The Worst Hard Time
In this work of non-fiction Timothy Egan expresses his wish for sounder government policy to avoid natural disasters. Egan’s The Worst Hard Time is a harrowing tale about farmers who decided to stay on the plains stretching across Texas’ panhandle, Oklahoma, New Mexico, and Colorado during the major drought in the 1930’s. The disaster, known as the Dust Bowl, is largely regarded as a human caused problem. Egan, who is a national correspondent on environmental issues for the New York Times, expertly incorporates historical facts from the time with real accounts from those who stayed.
Although Egan sees farming as the direct cause of the drought, winds, and dust, he portrays his characters as hardy entrepreneurs who were duped onto unsustainable farm-land. These individuals, who were known as “Sod-busters”, started moving into the area during the 1800s when federal government was selling land for next to nothing. They quickly tore up huge regions of recently settled grass-land to plant wheat. This quick change in topography caused high winds to blow off top soil that had been accumulating over millennia.
High temperatures and dust storms ravaged the area killing animals and humans in its wake for most of the ‘30s. On April 14, 1935 the region saw its worst dust storm which rained more than 300,000 tons of dirt and dust. This day became known as Black Sunday because those who witnessed it said it blotted out the sun. The dry grass became fuel for praire fires that were sparked by lightning. Swarms of grasshoppers and rabbits plagued the region. In one story Egan describes a story in which the bunnies are brutally beaten while they’re assailants are still dressed in the Sunday best.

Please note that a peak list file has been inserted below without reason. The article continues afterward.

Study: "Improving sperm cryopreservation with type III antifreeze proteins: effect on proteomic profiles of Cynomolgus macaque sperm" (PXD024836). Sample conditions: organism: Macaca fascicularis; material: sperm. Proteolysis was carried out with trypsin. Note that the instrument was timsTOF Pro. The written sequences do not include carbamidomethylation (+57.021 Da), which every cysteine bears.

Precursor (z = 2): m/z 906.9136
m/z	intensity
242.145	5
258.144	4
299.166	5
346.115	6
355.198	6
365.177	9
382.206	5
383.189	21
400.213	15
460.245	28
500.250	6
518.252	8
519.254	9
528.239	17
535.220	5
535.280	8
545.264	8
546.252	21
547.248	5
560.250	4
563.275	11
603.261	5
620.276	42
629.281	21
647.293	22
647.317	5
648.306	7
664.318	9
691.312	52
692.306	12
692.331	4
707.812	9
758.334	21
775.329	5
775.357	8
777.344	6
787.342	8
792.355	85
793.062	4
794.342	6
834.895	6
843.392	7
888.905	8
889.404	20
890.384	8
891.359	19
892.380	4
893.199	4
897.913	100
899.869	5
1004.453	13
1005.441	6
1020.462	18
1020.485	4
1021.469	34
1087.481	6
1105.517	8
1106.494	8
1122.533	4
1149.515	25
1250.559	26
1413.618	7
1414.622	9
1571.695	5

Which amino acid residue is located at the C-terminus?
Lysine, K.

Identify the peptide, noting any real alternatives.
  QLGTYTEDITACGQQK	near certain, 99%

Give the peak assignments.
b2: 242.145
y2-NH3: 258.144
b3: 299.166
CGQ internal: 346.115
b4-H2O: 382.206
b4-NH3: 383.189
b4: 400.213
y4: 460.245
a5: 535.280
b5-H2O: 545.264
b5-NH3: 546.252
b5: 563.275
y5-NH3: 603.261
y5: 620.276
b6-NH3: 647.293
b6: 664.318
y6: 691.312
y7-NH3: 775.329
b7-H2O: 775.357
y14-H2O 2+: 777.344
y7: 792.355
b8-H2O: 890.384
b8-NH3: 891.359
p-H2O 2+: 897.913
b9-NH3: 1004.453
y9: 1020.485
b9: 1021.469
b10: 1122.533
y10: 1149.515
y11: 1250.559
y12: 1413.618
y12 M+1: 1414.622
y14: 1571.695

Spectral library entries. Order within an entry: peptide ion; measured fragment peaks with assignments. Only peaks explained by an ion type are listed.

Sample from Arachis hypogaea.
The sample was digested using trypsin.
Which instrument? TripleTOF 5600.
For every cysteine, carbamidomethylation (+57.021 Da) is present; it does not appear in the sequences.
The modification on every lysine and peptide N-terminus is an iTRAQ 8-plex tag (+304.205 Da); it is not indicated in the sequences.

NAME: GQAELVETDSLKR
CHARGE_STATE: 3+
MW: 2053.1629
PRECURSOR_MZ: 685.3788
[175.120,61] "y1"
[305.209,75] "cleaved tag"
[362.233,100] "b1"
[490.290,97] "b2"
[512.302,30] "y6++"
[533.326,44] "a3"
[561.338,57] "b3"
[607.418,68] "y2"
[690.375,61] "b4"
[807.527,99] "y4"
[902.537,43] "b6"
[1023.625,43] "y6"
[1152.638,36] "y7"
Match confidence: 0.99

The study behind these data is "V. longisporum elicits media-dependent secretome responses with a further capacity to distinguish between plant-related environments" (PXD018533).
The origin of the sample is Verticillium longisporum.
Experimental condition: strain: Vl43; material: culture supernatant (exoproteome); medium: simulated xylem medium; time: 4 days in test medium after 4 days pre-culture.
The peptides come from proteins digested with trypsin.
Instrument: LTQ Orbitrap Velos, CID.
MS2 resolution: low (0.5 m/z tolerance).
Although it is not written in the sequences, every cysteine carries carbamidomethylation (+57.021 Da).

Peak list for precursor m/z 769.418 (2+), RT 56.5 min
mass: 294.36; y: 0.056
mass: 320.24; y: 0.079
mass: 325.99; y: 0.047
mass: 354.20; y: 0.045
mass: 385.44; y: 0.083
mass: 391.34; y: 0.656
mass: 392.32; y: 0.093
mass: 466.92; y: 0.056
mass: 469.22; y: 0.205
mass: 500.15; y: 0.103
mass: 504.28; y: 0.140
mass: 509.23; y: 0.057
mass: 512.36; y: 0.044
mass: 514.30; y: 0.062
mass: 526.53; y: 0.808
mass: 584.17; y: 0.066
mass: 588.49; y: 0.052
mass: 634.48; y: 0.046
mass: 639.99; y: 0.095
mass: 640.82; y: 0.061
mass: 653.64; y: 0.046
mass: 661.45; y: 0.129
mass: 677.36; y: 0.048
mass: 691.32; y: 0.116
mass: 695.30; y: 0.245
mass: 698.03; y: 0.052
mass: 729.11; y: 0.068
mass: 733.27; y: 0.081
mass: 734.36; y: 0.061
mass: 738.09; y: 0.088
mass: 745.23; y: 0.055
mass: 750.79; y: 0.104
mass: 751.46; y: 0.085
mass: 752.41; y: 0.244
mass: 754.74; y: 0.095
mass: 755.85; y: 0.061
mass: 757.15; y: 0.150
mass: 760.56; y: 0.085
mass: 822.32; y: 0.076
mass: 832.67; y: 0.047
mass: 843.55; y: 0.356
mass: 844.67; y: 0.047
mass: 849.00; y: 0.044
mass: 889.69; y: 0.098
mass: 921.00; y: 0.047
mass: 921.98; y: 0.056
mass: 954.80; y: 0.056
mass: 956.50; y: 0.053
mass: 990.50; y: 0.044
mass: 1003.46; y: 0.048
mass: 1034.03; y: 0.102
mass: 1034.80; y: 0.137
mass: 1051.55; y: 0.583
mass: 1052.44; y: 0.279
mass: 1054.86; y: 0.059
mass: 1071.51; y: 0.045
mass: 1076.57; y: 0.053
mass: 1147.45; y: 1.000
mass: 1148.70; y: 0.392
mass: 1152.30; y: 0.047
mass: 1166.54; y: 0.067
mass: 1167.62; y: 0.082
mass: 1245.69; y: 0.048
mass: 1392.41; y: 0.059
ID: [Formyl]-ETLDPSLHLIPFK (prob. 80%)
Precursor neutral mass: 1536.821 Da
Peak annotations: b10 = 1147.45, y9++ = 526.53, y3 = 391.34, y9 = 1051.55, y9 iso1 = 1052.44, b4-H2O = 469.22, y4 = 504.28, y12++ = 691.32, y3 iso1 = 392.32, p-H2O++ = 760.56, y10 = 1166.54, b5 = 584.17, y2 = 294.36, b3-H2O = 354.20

The worst effect was the endless wind and dust. One young mother, Hazel Shaw, lost her baby daughter and grandmother within hours of each other to dust pneumonia. Using personal stories such as this, Egan tries to point out that this disaster could have been prevented with more cautious government policy. Egan portrays his characters as innocent victims of railroad companies and the government. However, as the situation got worse no one told them that their promises where founded on speculation.
Egan describes how Germans, who had been lured to Russia by Catherine the Great to serve as a human buffer from the Turks, headed for the American plains when her promise of free land and no taxes was found to be false. One such man was George Ehrilich. He didn’t “flee the czar’s army, survive a hurricane at sea and live through homegrown hatred caused by the Great War just to abandon 160 acres of Oklahoma that belonged to him and his 10 American-born children”. In stories like this Egan portrays his characters as resilient and even stubborn. To survive they did what they had to do but did not give up on their dreams.
Egan follows the stories of families that move into new lands in the region that rarely turned out worthwhile. In one story a family moves to an inhospitable area after grueling journey. Upon arrival their horses fell over dead and their owners were forced to drink the blood from a sows ear to stay alive. Egan expertly incorporates facts and vivid stories to gain sympathy for hard working Americans and reveal the root cause of the Dust Bowl. Hopefully Egan can reach enough people that control government policy to prevent another catastrophe like the Dust Bowl.